Tackle problems and improve when data are available and neatly displayed in a Pareto chart is the way everybody expect to go, but this is not so often the case.
How to start in case of greater number of issues but very few data (read recording of sorts) about the problems exist and this few is messy, incomplete and inaccurate?
How to do when collecting new data may take too long and can be deceiving.
How to do when quick action is required ?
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Measurement is the first improvement step I once wrote in another post, which is still true, but in some circumstances, it’s not possible to set up a dashboard and wait for the first KPIs to come in.
In such a case, one must adapt to the situation and accept it as it is. Available data is scarce, questionable and messy? Just assume the data available is relevant, and then…
1. Use what is handy
Some data may be available and reliable: Production management data is generally well captured and filed as it is connected to P&L. Other data sources may be accurate: invoices or shipment data, for example.
Check what is handy and can be used then go for correlation rather than causation. At this point one needs to find leverage points, not definitive answers.
Ask people who are confronted with the problems. They may give precious indications about their occurrences, conditions, intensity, importance and so on. The best is to conduct an interview without preconceptions and without suggesting answers.
It may be necessary to rephrase and thoroughly check the understanding as the interviewees will use their own words and descriptions.
Ask for the hit parade of problems or “undesirable effects” and use the Interference Diagram.
It may be based on gut feeling and memories but if crosschecked, it may come close to a consensual result. Best is to draw the diagram with a group: people will kind of auto-correct each other, especially people who tend to exaggerate problems in order to get attention to “their” problems.
Again assume what people said is relevant, consider them as subject matter experts.
3. Take samples
Go see and observe, if possible and relevant: measure. The sample don’t have to be statistically meaningful, the objective is still to get a “good enough” picture. Yet too few samples may be biased and too easily criticized by objectors.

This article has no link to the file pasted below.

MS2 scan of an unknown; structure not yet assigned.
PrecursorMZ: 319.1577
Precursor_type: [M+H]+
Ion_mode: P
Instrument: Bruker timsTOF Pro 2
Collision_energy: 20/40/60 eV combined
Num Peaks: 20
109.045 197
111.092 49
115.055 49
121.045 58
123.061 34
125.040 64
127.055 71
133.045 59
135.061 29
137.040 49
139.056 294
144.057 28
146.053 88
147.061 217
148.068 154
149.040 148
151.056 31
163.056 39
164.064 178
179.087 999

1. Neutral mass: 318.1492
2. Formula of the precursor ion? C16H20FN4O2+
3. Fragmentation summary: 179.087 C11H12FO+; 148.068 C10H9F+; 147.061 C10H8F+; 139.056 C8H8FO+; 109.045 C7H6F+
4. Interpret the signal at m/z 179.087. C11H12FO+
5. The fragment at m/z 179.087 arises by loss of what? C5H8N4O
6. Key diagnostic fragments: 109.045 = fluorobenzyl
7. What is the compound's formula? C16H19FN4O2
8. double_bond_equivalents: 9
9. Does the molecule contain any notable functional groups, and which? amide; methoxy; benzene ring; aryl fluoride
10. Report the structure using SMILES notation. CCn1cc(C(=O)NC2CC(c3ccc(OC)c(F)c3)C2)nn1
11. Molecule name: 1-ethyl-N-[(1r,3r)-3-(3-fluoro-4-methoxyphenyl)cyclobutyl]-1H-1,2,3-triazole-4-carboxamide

When looking at human activities, the work sampling method does fine. It is about tallying the gesture or occupation at the moment the eyes of the observer catch the scene in a prepared form. Tally sheets may do in many cases when looking for samples.
4. Prepare a database
I usually prepare an Excel spreadsheet with columns as data fields and lines as records. When significant amount of lines (e.g. data) are recorded, the analysis can begin with a pivot table.
More sophisticated solutions may be used as well, but time is usually scarce. Furthermore Excel is most often available and many people know enough about it to give a hand.
Study the available data and look for trends, patterns and correlations. When possible, go check the assumptions and reality / likeliness of the findings and discard or confirm scenarios. Keep track of tests and proofs in order to let others scrutinize and assess the analysis.
6. Set up measurements and dashboard
While investigating and coping with few messy data, measurements, data recording and dashboards can be prepared. This is for later confirmation and more accurate analysis in a second step. Yet preparing it soon will yield more data for later use.
At some point the analysis shows leverage points, sources of problems and hopefully helps to find root causes. It is then time to test the assumptions by putting in place solutions and countermeasures.
Each action that alleviates the situation and helps to reduce the complexity is welcome, as it shaves off the bundle.
>Related post: If at least two tell the same